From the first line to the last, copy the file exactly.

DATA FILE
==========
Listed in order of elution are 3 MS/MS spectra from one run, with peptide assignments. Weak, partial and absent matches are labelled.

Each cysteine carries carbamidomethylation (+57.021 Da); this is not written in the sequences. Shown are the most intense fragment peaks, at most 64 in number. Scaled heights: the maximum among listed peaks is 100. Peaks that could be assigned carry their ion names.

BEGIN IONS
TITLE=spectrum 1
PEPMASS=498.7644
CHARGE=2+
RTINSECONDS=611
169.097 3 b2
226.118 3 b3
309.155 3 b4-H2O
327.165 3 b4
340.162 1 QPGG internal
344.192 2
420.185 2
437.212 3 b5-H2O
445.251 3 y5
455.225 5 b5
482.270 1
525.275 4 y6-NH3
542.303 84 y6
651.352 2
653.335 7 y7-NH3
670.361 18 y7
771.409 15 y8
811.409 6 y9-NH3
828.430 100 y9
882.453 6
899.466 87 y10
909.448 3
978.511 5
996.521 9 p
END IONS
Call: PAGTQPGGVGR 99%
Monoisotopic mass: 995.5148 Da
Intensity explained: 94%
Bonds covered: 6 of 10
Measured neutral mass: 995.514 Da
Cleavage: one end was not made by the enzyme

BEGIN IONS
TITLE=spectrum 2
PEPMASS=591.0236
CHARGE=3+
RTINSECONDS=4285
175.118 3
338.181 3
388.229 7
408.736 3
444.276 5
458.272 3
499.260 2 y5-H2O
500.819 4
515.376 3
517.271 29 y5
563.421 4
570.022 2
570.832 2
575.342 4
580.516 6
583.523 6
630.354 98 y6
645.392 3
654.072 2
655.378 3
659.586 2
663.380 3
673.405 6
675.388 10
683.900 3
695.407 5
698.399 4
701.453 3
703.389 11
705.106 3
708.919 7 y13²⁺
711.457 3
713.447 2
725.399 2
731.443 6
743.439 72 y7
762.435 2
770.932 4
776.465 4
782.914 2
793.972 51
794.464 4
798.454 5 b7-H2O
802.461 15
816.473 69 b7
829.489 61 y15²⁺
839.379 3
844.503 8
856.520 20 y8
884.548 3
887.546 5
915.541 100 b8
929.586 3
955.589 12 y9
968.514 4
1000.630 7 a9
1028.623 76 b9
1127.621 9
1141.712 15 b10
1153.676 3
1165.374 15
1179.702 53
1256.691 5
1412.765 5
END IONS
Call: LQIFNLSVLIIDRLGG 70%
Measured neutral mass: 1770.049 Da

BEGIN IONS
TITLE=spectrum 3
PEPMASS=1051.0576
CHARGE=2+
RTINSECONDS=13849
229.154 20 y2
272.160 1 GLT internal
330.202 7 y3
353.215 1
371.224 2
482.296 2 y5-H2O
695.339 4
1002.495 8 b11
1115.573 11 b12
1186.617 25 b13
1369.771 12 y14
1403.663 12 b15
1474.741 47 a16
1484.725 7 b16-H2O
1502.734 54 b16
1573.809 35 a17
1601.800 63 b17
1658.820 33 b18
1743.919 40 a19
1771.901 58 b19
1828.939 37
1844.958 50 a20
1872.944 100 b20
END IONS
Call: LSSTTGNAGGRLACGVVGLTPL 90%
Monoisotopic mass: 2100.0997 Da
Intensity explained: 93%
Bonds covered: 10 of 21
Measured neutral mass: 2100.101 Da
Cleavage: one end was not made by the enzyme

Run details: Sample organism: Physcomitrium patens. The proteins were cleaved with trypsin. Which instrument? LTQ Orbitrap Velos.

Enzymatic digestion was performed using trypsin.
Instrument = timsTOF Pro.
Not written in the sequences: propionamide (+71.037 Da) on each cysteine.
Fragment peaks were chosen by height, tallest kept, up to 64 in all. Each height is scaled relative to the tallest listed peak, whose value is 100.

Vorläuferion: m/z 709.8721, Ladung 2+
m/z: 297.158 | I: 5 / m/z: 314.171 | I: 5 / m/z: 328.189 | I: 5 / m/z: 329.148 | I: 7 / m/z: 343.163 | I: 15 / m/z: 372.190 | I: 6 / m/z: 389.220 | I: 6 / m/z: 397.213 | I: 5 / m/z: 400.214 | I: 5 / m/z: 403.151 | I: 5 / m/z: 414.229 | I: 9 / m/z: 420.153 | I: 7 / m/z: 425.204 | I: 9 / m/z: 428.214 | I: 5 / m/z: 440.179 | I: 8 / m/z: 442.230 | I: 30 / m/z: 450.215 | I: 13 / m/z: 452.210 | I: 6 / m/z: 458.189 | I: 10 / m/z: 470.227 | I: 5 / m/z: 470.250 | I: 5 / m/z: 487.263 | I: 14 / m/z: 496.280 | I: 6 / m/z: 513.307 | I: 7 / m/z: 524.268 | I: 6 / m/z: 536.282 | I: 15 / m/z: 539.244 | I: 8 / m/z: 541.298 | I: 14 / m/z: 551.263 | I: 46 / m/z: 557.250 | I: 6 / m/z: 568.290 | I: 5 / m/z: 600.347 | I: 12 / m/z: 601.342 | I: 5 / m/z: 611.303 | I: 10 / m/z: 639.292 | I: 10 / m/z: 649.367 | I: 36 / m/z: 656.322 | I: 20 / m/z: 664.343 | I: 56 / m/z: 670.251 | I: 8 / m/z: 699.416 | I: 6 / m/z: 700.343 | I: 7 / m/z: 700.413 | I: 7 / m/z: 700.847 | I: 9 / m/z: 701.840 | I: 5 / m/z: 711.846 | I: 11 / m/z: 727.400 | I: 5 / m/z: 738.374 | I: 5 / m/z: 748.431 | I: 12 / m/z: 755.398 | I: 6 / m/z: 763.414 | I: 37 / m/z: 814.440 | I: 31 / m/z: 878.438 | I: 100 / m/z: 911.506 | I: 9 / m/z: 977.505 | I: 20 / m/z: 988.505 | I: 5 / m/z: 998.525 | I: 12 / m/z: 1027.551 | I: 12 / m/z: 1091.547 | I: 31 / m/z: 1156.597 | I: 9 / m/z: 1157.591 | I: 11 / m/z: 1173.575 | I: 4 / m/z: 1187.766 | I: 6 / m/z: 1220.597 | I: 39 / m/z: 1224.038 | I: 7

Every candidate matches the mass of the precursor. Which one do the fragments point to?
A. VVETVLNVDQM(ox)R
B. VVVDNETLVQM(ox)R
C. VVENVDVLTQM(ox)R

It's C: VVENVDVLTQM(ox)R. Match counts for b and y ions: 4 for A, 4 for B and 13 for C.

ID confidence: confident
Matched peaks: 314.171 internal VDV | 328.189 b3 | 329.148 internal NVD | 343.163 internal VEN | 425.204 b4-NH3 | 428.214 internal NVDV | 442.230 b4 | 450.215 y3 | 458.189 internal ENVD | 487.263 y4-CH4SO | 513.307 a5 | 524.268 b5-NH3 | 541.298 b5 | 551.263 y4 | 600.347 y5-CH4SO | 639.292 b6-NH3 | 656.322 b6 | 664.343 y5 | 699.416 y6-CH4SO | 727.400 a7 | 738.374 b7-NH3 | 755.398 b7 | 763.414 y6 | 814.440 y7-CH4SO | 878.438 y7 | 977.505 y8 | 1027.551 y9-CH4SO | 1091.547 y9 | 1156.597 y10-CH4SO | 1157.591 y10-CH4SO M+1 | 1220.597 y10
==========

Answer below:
Listed in order of elution are 3 MS/MS spectra from one run, with peptide assignments. Weak, partial and absent matches are labelled.

Each cysteine carries carbamidomethylation (+57.021 Da); this is not written in the sequences. Shown are the most intense fragment peaks, at most 64 in number. Scaled heights: the maximum among listed peaks is 100. Peaks that could be assigned carry their ion names.

BEGIN IONS
TITLE=spectrum 1
PEPMASS=498.7644
CHARGE=2+
RTINSECONDS=611
169.097 3 b2
226.118 3 b3
309.155 3 b4-H2O
327.165 3 b4
340.162 1 QPGG internal
344.192 2
420.185 2
437.212 3 b5-H2O
445.251 3 y5
455.225 5 b5
482.270 1
525.275 4 y6-NH3
542.303 84 y6
651.352 2
653.335 7 y7-NH3
670.361 18 y7
771.409 15 y8
811.409 6 y9-NH3
828.430 100 y9
882.453 6
899.466 87 y10
909.448 3
978.511 5
996.521 9 p
END IONS
Call: PAGTQPGGVGR 99%
Monoisotopic mass: 995.5148 Da
Intensity explained: 94%
Bonds covered: 6 of 10
Measured neutral mass: 995.514 Da
Cleavage: one end was not made by the enzyme

BEGIN IONS
TITLE=spectrum 2
PEPMASS=591.0236
CHARGE=3+
RTINSECONDS=4285
175.118 3
338.181 3
388.229 7
408.736 3
444.276 5
458.272 3
499.260 2 y5-H2O
500.819 4
515.376 3
517.271 29 y5
563.421 4
570.022 2
570.832 2
575.342 4
580.516 6
583.523 6
630.354 98 y6
645.392 3
654.072 2
655.378 3
659.586 2
663.380 3
673.405 6
675.388 10
683.900 3
695.407 5
698.399 4
701.453 3
703.389 11
705.106 3
708.919 7 y13²⁺
711.457 3
713.447 2
725.399 2
731.443 6
743.439 72 y7
762.435 2
770.932 4
776.465 4
782.914 2
793.972 51
794.464 4
798.454 5 b7-H2O
802.461 15
816.473 69 b7
829.489 61 y15²⁺
839.379 3
844.503 8
856.520 20 y8
884.548 3
887.546 5
915.541 100 b8
929.586 3
955.589 12 y9
968.514 4
1000.630 7 a9
1028.623 76 b9
1127.621 9
1141.712 15 b10
1153.676 3
1165.374 15
1179.702 53
1256.691 5
1412.765 5
END IONS
Call: LQIFNLSVLIIDRLGG 70%
Measured neutral mass: 1770.049 Da

BEGIN IONS
TITLE=spectrum 3
PEPMASS=1051.0576
CHARGE=2+
RTINSECONDS=13849
229.154 20 y2
272.160 1 GLT internal
330.202 7 y3
353.215 1
371.224 2
482.296 2 y5-H2O
695.339 4
1002.495 8 b11
1115.573 11 b12
1186.617 25 b13
1369.771 12 y14
1403.663 12 b15
1474.741 47 a16
1484.725 7 b16-H2O
1502.734 54 b16
1573.809 35 a17
1601.800 63 b17
1658.820 33 b18
1743.919 40 a19
1771.901 58 b19
1828.939 37
1844.958 50 a20
1872.944 100 b20
END IONS
Call: LSSTTGNAGGRLACGVVGLTPL 90%
Monoisotopic mass: 2100.0997 Da
Intensity explained: 93%
Bonds covered: 10 of 21
Measured neutral mass: 2100.101 Da
Cleavage: one end was not made by the enzyme

Run details: Sample organism: Physcomitrium patens. The proteins were cleaved with trypsin. Which instrument? LTQ Orbitrap Velos.

Enzymatic digestion was performed using trypsin.
Instrument = timsTOF Pro.
Not written in the sequences: propionamide (+71.037 Da) on each cysteine.
Fragment peaks were chosen by height, tallest kept, up to 64 in all. Each height is scaled relative to the tallest listed peak, whose value is 100.

Vorläuferion: m/z 709.8721, Ladung 2+
m/z: 297.158 | I: 5 / m/z: 314.171 | I: 5 / m/z: 328.189 | I: 5 / m/z: 329.148 | I: 7 / m/z: 343.163 | I: 15 / m/z: 372.190 | I: 6 / m/z: 389.220 | I: 6 / m/z: 397.213 | I: 5 / m/z: 400.214 | I: 5 / m/z: 403.151 | I: 5 / m/z: 414.229 | I: 9 / m/z: 420.153 | I: 7 / m/z: 425.204 | I: 9 / m/z: 428.214 | I: 5 / m/z: 440.179 | I: 8 / m/z: 442.230 | I: 30 / m/z: 450.215 | I: 13 / m/z: 452.210 | I: 6 / m/z: 458.189 | I: 10 / m/z: 470.227 | I: 5 / m/z: 470.250 | I: 5 / m/z: 487.263 | I: 14 / m/z: 496.280 | I: 6 / m/z: 513.307 | I: 7 / m/z: 524.268 | I: 6 / m/z: 536.282 | I: 15 / m/z: 539.244 | I: 8 / m/z: 541.298 | I: 14 / m/z: 551.263 | I: 46 / m/z: 557.250 | I: 6 / m/z: 568.290 | I: 5 / m/z: 600.347 | I: 12 / m/z: 601.342 | I: 5 / m/z: 611.303 | I: 10 / m/z: 639.292 | I: 10 / m/z: 649.367 | I: 36 / m/z: 656.322 | I: 20 / m/z: 664.343 | I: 56 / m/z: 670.251 | I: 8 / m/z: 699.416 | I: 6 / m/z: 700.343 | I: 7 / m/z: 700.413 | I: 7 / m/z: 700.847 | I: 9 / m/z: 701.840 | I: 5 / m/z: 711.846 | I: 11 / m/z: 727.400 | I: 5 / m/z: 738.374 | I: 5 / m/z: 748.431 | I: 12 / m/z: 755.398 | I: 6 / m/z: 763.414 | I: 37 / m/z: 814.440 | I: 31 / m/z: 878.438 | I: 100 / m/z: 911.506 | I: 9 / m/z: 977.505 | I: 20 / m/z: 988.505 | I: 5 / m/z: 998.525 | I: 12 / m/z: 1027.551 | I: 12 / m/z: 1091.547 | I: 31 / m/z: 1156.597 | I: 9 / m/z: 1157.591 | I: 11 / m/z: 1173.575 | I: 4 / m/z: 1187.766 | I: 6 / m/z: 1220.597 | I: 39 / m/z: 1224.038 | I: 7

Every candidate matches the mass of the precursor. Which one do the fragments point to?
A. VVETVLNVDQM(ox)R
B. VVVDNETLVQM(ox)R
C. VVENVDVLTQM(ox)R

It's C: VVENVDVLTQM(ox)R. Match counts for b and y ions: 4 for A, 4 for B and 13 for C.

ID confidence: confident
Matched peaks: 314.171 internal VDV | 328.189 b3 | 329.148 internal NVD | 343.163 internal VEN | 425.204 b4-NH3 | 428.214 internal NVDV | 442.230 b4 | 450.215 y3 | 458.189 internal ENVD | 487.263 y4-CH4SO | 513.307 a5 | 524.268 b5-NH3 | 541.298 b5 | 551.263 y4 | 600.347 y5-CH4SO | 639.292 b6-NH3 | 656.322 b6 | 664.343 y5 | 699.416 y6-CH4SO | 727.400 a7 | 738.374 b7-NH3 | 755.398 b7 | 763.414 y6 | 814.440 y7-CH4SO | 878.438 y7 | 977.505 y8 | 1027.551 y9-CH4SO | 1091.547 y9 | 1156.597 y10-CH4SO | 1157.591 y10-CH4SO M+1 | 1220.597 y10